## LabBench Activity Genetics of Organisms

### Part of our Genetics Learning Guide

Once data are collected, it is important to be able to determine whether they fall within the range of normal variation for the expected Mendelian ratios. To do this, a chi-square test is used. It will provide a guide as to whether to accept your null hypothesis (which will happen if the observed data fall within the normal variation for the expected ratios) or reject your null hypothesis (if the observed data do not fall within the range of normal variation). The chi-square value gives a measure of the extent to which your results differ from the expected - the larger the chi-square, the bigger the difference, and the less likely that the difference was due to random chance.

### In module 2 we studied molecular genetics

The statistical is that the number of observations in each category is equal to that predicted by a biological theory, and the alternative hypothesis is that the observed numbers are different from the expected. The null hypothesis is usually an extrinsic hypothesis, where you knew the expected proportions before doing the experiment. Examples include a 1:1 sex ratio or a 1:2:1 ratio in a genetic cross. Another example would be looking at an area of shore that had 59% of the area covered in sand, 28% mud and 13% rocks; if you were investigating where seagulls like to stand, your null hypothesis would be that 59% of the seagulls were standing on sand, 28% on mud and 13% on rocks.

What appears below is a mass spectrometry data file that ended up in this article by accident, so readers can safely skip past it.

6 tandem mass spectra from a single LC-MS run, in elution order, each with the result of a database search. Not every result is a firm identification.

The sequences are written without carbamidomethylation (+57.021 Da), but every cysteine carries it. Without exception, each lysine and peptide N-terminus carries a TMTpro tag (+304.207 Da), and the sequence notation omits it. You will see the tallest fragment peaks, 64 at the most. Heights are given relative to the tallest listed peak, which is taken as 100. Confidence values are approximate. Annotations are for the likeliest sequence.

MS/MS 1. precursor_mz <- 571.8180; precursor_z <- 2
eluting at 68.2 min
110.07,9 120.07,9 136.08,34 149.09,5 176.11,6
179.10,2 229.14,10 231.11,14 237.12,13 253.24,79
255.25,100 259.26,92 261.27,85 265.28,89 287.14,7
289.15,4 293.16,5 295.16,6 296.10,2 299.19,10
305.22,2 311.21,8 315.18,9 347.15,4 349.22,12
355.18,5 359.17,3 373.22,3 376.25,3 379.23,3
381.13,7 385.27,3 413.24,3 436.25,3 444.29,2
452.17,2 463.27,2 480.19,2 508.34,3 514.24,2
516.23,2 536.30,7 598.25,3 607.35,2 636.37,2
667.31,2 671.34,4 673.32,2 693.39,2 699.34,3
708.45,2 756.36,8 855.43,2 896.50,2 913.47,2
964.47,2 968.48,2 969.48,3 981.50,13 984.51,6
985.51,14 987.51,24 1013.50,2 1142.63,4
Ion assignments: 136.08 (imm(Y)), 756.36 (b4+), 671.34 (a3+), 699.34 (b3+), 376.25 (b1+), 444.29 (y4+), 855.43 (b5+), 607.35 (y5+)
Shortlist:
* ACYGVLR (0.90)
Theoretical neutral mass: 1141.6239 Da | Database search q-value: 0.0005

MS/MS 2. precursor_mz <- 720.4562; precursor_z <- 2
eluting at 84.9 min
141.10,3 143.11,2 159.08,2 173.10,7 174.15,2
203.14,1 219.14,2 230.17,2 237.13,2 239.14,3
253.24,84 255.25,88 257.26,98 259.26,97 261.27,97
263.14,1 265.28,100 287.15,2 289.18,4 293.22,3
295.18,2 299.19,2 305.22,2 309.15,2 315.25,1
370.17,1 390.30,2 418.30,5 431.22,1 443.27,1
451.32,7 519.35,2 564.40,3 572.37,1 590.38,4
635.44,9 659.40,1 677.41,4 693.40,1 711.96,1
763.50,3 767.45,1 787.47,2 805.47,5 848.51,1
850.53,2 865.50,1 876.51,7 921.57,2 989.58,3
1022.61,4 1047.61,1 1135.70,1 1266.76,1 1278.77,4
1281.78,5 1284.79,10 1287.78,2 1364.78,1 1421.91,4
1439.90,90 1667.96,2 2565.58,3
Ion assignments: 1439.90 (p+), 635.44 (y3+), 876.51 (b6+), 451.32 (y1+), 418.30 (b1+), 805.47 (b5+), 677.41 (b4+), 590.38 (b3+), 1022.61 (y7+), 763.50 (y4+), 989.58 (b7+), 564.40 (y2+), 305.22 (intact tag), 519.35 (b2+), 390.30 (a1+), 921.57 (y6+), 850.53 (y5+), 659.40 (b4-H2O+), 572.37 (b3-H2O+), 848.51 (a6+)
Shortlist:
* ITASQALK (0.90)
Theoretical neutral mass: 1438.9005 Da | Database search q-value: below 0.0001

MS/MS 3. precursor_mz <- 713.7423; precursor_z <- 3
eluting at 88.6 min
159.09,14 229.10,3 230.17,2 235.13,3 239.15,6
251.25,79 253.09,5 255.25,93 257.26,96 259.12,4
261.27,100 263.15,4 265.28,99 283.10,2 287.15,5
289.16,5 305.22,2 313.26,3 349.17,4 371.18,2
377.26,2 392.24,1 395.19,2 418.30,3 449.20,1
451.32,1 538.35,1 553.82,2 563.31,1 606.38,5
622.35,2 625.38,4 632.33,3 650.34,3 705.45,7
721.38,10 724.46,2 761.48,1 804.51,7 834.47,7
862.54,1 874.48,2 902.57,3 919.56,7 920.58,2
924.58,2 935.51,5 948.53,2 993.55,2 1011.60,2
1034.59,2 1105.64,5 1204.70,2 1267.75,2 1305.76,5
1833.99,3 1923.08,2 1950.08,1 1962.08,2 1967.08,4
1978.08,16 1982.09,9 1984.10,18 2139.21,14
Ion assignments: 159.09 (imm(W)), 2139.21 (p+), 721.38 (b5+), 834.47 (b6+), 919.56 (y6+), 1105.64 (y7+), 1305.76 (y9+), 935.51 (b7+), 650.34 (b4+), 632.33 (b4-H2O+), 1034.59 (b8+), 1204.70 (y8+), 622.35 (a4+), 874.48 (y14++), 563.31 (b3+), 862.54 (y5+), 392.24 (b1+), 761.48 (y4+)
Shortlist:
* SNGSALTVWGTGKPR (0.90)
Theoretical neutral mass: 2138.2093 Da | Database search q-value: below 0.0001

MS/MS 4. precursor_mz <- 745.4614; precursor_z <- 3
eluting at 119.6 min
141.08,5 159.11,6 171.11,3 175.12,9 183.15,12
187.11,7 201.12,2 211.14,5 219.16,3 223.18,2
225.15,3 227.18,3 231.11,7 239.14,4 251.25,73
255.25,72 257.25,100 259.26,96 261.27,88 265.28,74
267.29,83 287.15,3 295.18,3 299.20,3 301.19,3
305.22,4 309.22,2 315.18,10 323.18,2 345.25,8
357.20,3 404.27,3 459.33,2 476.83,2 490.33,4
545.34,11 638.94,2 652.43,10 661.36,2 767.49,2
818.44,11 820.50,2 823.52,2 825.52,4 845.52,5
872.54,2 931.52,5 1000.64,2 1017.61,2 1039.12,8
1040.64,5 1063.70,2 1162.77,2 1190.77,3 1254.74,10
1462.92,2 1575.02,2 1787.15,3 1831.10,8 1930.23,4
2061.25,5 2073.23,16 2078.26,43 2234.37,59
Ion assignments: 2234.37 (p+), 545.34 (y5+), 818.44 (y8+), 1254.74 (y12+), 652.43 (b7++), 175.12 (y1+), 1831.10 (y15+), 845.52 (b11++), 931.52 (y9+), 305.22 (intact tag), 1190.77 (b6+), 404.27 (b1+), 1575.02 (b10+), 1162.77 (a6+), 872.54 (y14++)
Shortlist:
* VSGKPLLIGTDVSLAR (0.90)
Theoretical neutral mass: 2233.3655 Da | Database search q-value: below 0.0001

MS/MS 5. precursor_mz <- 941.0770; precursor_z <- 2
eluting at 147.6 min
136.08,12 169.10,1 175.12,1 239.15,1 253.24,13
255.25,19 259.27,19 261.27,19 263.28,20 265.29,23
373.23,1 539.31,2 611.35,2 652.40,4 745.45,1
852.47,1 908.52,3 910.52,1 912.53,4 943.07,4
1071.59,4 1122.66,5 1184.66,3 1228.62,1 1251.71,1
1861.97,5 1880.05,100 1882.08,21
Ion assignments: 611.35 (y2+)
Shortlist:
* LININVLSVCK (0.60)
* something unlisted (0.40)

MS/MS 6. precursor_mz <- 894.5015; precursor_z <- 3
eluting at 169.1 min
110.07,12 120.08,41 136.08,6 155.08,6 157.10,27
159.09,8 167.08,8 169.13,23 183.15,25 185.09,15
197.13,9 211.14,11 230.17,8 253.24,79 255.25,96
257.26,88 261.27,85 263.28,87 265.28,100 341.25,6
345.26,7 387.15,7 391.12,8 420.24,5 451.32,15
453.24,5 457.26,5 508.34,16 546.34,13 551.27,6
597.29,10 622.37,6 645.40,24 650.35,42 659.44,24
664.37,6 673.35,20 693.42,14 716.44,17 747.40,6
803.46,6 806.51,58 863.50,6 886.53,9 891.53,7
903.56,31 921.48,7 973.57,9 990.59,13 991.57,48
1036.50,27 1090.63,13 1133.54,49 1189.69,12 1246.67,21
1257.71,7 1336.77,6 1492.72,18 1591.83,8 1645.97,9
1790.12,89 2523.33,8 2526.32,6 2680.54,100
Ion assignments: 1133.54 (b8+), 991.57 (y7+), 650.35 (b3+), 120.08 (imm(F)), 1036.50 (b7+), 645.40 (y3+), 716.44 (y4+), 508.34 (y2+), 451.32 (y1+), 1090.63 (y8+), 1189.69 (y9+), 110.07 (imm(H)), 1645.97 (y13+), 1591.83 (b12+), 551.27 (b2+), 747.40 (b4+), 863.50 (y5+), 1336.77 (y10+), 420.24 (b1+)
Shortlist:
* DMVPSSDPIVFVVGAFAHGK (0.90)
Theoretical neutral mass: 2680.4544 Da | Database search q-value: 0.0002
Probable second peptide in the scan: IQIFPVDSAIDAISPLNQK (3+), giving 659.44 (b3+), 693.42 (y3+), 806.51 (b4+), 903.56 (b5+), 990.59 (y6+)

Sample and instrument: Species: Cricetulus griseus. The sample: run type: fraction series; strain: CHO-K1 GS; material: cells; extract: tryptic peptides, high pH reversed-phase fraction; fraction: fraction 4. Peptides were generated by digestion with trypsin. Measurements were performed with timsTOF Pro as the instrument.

In some situations, you have an intrinsic hypothesis. This is a null hypothesis where you calculate the expected proportions after you do the experiment, using some of the information from the data. The best-known example of an intrinsic hypothesis is the Hardy-Weinberg proportions of population genetics: if the frequency of one allele in a population is p and the other allele is q, the null hypothesis is that expected frequencies of the three genotypes are p2, 2pq, and q2. This is an intrinsic hypothesis, because you estimate p and q from the data after you collect the data, you can't predict p and q before the experiment.